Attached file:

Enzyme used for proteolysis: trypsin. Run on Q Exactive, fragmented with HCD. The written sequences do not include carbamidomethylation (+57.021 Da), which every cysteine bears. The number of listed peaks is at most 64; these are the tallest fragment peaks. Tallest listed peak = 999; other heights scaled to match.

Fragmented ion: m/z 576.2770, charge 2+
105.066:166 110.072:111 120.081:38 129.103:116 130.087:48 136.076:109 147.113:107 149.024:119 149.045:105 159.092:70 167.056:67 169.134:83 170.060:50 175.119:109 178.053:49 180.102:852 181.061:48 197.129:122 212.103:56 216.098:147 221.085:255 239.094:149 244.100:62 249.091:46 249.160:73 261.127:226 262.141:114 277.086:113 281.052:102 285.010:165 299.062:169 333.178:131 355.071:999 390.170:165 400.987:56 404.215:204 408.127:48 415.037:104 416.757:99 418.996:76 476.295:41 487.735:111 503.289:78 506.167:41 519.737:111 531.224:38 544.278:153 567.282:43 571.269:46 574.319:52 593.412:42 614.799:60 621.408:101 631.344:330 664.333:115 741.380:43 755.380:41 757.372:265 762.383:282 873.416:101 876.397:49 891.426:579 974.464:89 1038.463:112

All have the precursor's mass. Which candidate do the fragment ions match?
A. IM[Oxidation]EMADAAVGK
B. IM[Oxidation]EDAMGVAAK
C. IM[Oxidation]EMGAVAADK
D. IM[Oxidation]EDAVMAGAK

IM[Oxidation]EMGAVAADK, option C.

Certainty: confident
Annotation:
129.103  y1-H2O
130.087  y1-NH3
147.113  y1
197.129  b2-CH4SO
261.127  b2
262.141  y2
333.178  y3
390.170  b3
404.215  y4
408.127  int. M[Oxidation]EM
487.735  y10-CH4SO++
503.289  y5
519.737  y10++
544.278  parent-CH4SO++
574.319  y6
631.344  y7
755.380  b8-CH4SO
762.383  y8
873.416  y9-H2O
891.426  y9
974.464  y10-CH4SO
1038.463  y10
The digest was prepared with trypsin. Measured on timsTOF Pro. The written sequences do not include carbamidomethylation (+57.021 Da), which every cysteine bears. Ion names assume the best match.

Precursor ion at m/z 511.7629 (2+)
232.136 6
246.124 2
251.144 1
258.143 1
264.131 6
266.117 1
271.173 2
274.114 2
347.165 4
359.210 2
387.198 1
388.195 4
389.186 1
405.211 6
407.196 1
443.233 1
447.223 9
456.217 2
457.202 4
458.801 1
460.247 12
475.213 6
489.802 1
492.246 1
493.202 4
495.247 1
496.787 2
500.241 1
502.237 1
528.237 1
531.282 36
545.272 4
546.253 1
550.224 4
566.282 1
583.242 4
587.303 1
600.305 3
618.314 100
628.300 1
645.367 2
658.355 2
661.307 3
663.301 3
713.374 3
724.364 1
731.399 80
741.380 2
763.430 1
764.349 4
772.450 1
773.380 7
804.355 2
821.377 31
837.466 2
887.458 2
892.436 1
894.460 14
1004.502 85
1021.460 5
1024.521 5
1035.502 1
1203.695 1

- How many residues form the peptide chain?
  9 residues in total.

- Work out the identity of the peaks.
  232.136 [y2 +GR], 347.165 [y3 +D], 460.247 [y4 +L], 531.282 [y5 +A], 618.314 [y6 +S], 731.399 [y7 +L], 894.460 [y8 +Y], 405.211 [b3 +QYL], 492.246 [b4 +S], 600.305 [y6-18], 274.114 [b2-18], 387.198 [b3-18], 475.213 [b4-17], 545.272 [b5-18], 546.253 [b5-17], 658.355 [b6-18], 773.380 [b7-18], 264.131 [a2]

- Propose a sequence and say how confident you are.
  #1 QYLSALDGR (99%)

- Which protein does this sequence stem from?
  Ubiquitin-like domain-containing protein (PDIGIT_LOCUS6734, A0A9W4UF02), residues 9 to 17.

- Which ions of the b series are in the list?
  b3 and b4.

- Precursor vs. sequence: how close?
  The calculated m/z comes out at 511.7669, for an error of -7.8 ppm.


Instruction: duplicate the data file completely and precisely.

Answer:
Enzyme used for proteolysis: trypsin. Run on Q Exactive, fragmented with HCD. The written sequences do not include carbamidomethylation (+57.021 Da), which every cysteine bears. The number of listed peaks is at most 64; these are the tallest fragment peaks. Tallest listed peak = 999; other heights scaled to match.

Fragmented ion: m/z 576.2770, charge 2+
105.066:166 110.072:111 120.081:38 129.103:116 130.087:48 136.076:109 147.113:107 149.024:119 149.045:105 159.092:70 167.056:67 169.134:83 170.060:50 175.119:109 178.053:49 180.102:852 181.061:48 197.129:122 212.103:56 216.098:147 221.085:255 239.094:149 244.100:62 249.091:46 249.160:73 261.127:226 262.141:114 277.086:113 281.052:102 285.010:165 299.062:169 333.178:131 355.071:999 390.170:165 400.987:56 404.215:204 408.127:48 415.037:104 416.757:99 418.996:76 476.295:41 487.735:111 503.289:78 506.167:41 519.737:111 531.224:38 544.278:153 567.282:43 571.269:46 574.319:52 593.412:42 614.799:60 621.408:101 631.344:330 664.333:115 741.380:43 755.380:41 757.372:265 762.383:282 873.416:101 876.397:49 891.426:579 974.464:89 1038.463:112

All have the precursor's mass. Which candidate do the fragment ions match?
A. IM[Oxidation]EMADAAVGK
B. IM[Oxidation]EDAMGVAAK
C. IM[Oxidation]EMGAVAADK
D. IM[Oxidation]EDAVMAGAK

IM[Oxidation]EMGAVAADK, option C.

Certainty: confident
Annotation:
129.103  y1-H2O
130.087  y1-NH3
147.113  y1
197.129  b2-CH4SO
261.127  b2
262.141  y2
333.178  y3
390.170  b3
404.215  y4
408.127  int. M[Oxidation]EM
487.735  y10-CH4SO++
503.289  y5
519.737  y10++
544.278  parent-CH4SO++
574.319  y6
631.344  y7
755.380  b8-CH4SO
762.383  y8
873.416  y9-H2O
891.426  y9
974.464  y10-CH4SO
1038.463  y10
The digest was prepared with trypsin. Measured on timsTOF Pro. The written sequences do not include carbamidomethylation (+57.021 Da), which every cysteine bears. Ion names assume the best match.

Precursor ion at m/z 511.7629 (2+)
232.136 6
246.124 2
251.144 1
258.143 1
264.131 6
266.117 1
271.173 2
274.114 2
347.165 4
359.210 2
387.198 1
388.195 4
389.186 1
405.211 6
407.196 1
443.233 1
447.223 9
456.217 2
457.202 4
458.801 1
460.247 12
475.213 6
489.802 1
492.246 1
493.202 4
495.247 1
496.787 2
500.241 1
502.237 1
528.237 1
531.282 36
545.272 4
546.253 1
550.224 4
566.282 1
583.242 4
587.303 1
600.305 3
618.314 100
628.300 1
645.367 2
658.355 2
661.307 3
663.301 3
713.374 3
724.364 1
731.399 80
741.380 2
763.430 1
764.349 4
772.450 1
773.380 7
804.355 2
821.377 31
837.466 2
887.458 2
892.436 1
894.460 14
1004.502 85
1021.460 5
1024.521 5
1035.502 1
1203.695 1

- How many residues form the peptide chain?
  9 residues in total.

- Work out the identity of the peaks.
  232.136 [y2 +GR], 347.165 [y3 +D], 460.247 [y4 +L], 531.282 [y5 +A], 618.314 [y6 +S], 731.399 [y7 +L], 894.460 [y8 +Y], 405.211 [b3 +QYL], 492.246 [b4 +S], 600.305 [y6-18], 274.114 [b2-18], 387.198 [b3-18], 475.213 [b4-17], 545.272 [b5-18], 546.253 [b5-17], 658.355 [b6-18], 773.380 [b7-18], 264.131 [a2]

- Propose a sequence and say how confident you are.
  #1 QYLSALDGR (99%)

- Which protein does this sequence stem from?
  Ubiquitin-like domain-containing protein (PDIGIT_LOCUS6734, A0A9W4UF02), residues 9 to 17.

- Which ions of the b series are in the list?
  b3 and b4.

- Precursor vs. sequence: how close?
  The calculated m/z comes out at 511.7669, for an error of -7.8 ppm.